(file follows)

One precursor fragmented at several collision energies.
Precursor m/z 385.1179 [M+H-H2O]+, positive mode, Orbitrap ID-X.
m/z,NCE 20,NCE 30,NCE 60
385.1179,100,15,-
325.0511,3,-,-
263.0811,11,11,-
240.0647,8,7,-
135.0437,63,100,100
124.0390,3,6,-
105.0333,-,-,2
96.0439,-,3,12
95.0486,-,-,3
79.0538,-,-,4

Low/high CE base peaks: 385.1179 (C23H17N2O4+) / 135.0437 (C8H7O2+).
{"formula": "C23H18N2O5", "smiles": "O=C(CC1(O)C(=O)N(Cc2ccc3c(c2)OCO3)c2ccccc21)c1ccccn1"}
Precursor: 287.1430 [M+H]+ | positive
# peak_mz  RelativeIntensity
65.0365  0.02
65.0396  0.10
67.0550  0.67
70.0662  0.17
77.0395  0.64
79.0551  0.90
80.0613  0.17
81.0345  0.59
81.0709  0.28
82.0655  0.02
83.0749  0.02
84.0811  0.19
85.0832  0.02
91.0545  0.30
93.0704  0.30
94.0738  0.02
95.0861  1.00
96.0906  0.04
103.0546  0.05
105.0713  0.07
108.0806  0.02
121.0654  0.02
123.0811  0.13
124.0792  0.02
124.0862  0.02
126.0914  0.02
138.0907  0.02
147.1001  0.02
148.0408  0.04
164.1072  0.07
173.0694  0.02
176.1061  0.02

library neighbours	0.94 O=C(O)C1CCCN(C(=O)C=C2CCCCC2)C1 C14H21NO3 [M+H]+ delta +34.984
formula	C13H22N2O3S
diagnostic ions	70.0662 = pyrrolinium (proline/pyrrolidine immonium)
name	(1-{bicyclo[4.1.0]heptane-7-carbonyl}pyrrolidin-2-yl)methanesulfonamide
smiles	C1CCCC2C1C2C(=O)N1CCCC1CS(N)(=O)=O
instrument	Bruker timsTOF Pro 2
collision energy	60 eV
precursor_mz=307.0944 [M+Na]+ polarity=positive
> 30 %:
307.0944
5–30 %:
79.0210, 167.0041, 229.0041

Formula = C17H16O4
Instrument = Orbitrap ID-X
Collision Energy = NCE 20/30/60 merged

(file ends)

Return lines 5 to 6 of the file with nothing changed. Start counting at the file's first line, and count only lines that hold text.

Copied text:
325.0511,3,-,-
263.0811,11,11,-